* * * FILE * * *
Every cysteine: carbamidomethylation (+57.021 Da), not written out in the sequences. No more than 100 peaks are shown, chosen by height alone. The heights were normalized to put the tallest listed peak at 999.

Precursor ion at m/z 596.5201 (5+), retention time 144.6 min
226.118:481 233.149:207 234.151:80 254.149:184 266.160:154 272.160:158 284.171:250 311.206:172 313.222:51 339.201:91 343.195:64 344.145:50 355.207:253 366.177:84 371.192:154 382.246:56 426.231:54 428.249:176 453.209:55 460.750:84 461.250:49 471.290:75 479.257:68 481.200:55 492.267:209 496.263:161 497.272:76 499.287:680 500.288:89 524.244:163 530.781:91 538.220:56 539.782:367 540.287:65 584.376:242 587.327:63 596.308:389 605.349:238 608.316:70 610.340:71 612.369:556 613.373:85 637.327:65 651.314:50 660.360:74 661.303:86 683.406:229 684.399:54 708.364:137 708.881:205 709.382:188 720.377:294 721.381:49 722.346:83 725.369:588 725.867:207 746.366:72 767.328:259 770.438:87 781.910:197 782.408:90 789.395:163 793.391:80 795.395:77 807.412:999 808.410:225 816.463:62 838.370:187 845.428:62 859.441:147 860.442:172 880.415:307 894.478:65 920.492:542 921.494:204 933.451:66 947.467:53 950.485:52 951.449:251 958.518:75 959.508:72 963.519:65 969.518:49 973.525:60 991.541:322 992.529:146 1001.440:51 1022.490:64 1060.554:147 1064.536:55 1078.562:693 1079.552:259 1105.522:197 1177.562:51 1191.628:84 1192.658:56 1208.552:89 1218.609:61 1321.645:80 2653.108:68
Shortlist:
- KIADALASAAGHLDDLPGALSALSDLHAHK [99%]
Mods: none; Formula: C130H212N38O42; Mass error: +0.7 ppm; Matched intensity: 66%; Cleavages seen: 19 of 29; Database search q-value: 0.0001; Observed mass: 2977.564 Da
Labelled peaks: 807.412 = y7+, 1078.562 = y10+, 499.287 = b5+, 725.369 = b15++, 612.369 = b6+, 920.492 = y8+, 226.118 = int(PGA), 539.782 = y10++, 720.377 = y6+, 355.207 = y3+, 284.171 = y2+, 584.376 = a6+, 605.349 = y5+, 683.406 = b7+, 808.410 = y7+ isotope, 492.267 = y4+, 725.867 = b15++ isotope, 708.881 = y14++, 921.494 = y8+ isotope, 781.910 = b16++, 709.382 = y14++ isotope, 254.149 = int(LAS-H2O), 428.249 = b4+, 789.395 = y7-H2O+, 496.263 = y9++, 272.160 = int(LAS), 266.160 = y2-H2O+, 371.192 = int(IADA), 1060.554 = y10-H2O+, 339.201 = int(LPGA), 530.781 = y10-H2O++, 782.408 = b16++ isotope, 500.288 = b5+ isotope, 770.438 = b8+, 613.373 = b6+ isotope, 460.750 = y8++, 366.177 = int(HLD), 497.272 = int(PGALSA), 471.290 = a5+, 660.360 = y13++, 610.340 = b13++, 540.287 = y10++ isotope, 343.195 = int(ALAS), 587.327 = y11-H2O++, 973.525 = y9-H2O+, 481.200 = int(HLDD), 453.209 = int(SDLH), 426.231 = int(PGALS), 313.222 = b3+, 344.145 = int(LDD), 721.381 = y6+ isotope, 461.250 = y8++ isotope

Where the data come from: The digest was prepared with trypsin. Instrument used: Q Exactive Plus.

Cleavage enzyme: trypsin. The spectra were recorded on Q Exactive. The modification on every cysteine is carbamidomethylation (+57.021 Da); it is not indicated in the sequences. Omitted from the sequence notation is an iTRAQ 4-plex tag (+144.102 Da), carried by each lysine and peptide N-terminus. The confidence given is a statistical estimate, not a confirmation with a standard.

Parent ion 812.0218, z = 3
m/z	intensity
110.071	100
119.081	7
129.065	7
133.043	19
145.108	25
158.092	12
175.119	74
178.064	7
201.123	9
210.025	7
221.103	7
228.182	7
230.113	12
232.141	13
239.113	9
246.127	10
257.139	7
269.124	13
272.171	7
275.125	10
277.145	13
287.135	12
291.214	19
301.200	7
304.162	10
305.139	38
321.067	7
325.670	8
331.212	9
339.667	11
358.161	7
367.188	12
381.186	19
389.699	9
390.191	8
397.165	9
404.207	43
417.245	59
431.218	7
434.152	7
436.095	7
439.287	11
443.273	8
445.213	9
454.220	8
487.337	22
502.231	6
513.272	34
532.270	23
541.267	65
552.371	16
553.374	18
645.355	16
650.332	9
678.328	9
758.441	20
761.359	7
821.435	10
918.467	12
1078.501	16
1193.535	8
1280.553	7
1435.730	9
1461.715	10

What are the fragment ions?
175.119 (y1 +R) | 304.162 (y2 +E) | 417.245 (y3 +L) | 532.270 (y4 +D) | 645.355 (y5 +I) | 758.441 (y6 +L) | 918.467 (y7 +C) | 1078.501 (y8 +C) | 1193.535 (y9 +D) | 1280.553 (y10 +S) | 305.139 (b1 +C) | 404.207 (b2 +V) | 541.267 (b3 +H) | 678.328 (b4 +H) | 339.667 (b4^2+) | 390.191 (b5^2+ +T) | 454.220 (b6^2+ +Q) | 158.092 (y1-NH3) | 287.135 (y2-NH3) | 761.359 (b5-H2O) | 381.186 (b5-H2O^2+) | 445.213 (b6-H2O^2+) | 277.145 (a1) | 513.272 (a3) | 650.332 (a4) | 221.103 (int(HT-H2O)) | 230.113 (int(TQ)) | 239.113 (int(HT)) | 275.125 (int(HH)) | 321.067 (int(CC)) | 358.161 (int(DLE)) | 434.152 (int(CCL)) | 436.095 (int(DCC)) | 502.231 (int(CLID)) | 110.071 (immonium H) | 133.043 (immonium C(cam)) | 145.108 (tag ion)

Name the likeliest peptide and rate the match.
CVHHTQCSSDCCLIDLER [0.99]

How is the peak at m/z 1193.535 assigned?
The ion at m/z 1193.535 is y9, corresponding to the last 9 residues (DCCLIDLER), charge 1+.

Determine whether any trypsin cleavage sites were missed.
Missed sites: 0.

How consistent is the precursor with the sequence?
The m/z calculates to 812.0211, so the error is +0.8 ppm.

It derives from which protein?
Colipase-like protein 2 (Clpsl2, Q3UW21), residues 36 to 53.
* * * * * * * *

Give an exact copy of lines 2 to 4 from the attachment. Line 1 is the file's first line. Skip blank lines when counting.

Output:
Precursor ion at m/z 596.5201 (5+), retention time 144.6 min
226.118:481 233.149:207 234.151:80 254.149:184 266.160:154 272.160:158 284.171:250 311.206:172 313.222:51 339.201:91 343.195:64 344.145:50 355.207:253 366.177:84 371.192:154 382.246:56 426.231:54 428.249:176 453.209:55 460.750:84 461.250:49 471.290:75 479.257:68 481.200:55 492.267:209 496.263:161 497.272:76 499.287:680 500.288:89 524.244:163 530.781:91 538.220:56 539.782:367 540.287:65 584.376:242 587.327:63 596.308:389 605.349:238 608.316:70 610.340:71 612.369:556 613.373:85 637.327:65 651.314:50 660.360:74 661.303:86 683.406:229 684.399:54 708.364:137 708.881:205 709.382:188 720.377:294 721.381:49 722.346:83 725.369:588 725.867:207 746.366:72 767.328:259 770.438:87 781.910:197 782.408:90 789.395:163 793.391:80 795.395:77 807.412:999 808.410:225 816.463:62 838.370:187 845.428:62 859.441:147 860.442:172 880.415:307 894.478:65 920.492:542 921.494:204 933.451:66 947.467:53 950.485:52 951.449:251 958.518:75 959.508:72 963.519:65 969.518:49 973.525:60 991.541:322 992.529:146 1001.440:51 1022.490:64 1060.554:147 1064.536:55 1078.562:693 1079.552:259 1105.522:197 1177.562:51 1191.628:84 1192.658:56 1208.552:89 1218.609:61 1321.645:80 2653.108:68
Shortlist: